David Copperfield By Charles Dickens Chapters 17-18

Mr. Micawber was uncommonly convivial. I never saw him such good company. He made his face shine with the punch, so that it looked as if it had been varnished all over. He got cheerfully sentimental about the town, and proposed success to it; observing that Mrs. Micawber and himself had been made extremely snug and comfortable there and that he never should forget the agreeable hours they had passed in Canterbury. He proposed me afterwards; and he, and Mrs. Micawber, and I, took a review of our past acquaintance, in the course of which we sold the property all over again. Then I proposed Mrs. Micawber: or, at least, said, modestly, 'If you'll allow me, Mrs. Micawber, I shall now have the pleasure of drinking your health, ma'am.' On which Mr. Micawber delivered an eulogium on Mrs. Micawber's character, and said she had ever been his guide, philosopher, and friend, and that he would recommend me, when I came to a marrying time of life, to marry such another woman, if such another woman could be found.

As the punch disappeared, Mr. Micawber became still more friendly and convivial. Mrs. Micawber's spirits becoming elevated, too, we sang 'Auld Lang Syne'. When we came to 'Here's a hand, my trusty frere', we all joined hands round the table; and when we declared we would 'take a right gude Willie Waught', and hadn't the least idea what it meant, we were really affected.

In a word, I never saw anybody so thoroughly jovial as Mr. Micawber was, down to the very last moment of the evening, when I took a hearty farewell of himself and his amiable wife. Consequently, I was not prepared, at seven o'clock next morning, to receive the following communication, dated half past nine in the evening; a quarter of an hour after I had left him: —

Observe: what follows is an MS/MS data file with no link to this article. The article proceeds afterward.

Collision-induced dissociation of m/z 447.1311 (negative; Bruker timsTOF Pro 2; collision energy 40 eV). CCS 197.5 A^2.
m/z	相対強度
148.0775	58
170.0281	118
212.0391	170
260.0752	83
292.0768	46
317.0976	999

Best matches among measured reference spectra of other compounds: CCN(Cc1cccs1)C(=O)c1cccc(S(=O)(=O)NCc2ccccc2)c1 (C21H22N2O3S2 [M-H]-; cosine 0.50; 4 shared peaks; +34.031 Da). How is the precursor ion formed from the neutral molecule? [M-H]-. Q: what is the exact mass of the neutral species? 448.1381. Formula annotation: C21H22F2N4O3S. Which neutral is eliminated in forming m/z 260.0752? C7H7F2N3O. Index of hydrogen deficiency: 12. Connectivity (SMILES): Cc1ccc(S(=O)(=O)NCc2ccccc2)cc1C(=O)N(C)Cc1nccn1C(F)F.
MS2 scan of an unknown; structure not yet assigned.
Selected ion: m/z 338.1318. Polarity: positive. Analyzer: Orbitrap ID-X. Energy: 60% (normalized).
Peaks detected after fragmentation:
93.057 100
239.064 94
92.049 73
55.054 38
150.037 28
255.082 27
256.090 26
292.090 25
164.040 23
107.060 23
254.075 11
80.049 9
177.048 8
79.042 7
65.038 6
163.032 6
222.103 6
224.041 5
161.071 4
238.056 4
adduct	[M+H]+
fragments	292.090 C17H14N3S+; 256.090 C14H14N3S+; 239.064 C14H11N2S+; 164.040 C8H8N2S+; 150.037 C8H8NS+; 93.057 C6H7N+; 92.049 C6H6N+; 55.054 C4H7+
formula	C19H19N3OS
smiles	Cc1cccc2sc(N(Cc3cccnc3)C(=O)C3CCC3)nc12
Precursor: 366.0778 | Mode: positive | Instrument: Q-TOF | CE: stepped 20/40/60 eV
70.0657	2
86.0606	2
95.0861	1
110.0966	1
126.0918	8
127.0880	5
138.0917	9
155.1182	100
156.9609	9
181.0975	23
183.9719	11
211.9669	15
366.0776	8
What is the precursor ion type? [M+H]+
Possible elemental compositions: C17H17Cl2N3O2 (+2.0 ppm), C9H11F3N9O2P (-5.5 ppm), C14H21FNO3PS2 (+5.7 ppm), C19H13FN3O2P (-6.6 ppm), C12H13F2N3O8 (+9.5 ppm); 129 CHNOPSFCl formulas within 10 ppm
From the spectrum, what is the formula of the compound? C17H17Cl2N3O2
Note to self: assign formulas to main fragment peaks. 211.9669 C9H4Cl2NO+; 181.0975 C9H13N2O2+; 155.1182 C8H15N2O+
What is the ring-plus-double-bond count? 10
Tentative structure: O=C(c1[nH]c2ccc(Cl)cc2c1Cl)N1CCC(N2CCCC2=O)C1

'My DEAR YOUNG FRIEND,

'The die is cast — all is over. Hiding the ravages of care with a sickly mask of mirth, I have not informed you, this evening, that there is no hope of the remittance! Under these circumstances, alike humiliating to endure, humiliating to contemplate, and humiliating to relate, I have discharged the pecuniary liability contracted at this establishment, by giving a note of hand, made payable fourteen days after date, at my residence, Pentonville, London. When it becomes due, it will not be taken up. The result is destruction. The bolt is impending, and the tree must fall.

'Let the wretched man who now addresses you, my dear Copperfield, be a beacon to you through life. He writes with that intention, and in that hope. If he could think himself of so much use, one gleam of day might, by possibility, penetrate into the cheerless dungeon of his remaining existence — though his longevity is, at present (to say the least of it), extremely problematical.

'This is the last communication, my dear Copperfield, you will ever receive

'From

'The

'Beggared Outcast,

'WILKINS MICAWBER.'

I was so shocked by the contents of this heart-rending letter, that I ran off directly towards the little hotel with the intention of taking it on my way to Doctor Strong's, and trying to soothe Mr. Micawber with a word of comfort. But, half-way there, I met the London coach with Mr. and Mrs. Micawber up behind; Mr. Micawber, the very picture of tranquil enjoyment, smiling at Mrs. Micawber's conversation, eating walnuts out of a paper bag, with a bottle sticking out of his breast pocket. As they did not see me, I thought it best, all things considered, not to see them. So, with a great weight taken off my mind, I turned into a by-street that was the nearest way to school, and felt, upon the whole, relieved that they were gone; though I still liked them very much, nevertheless.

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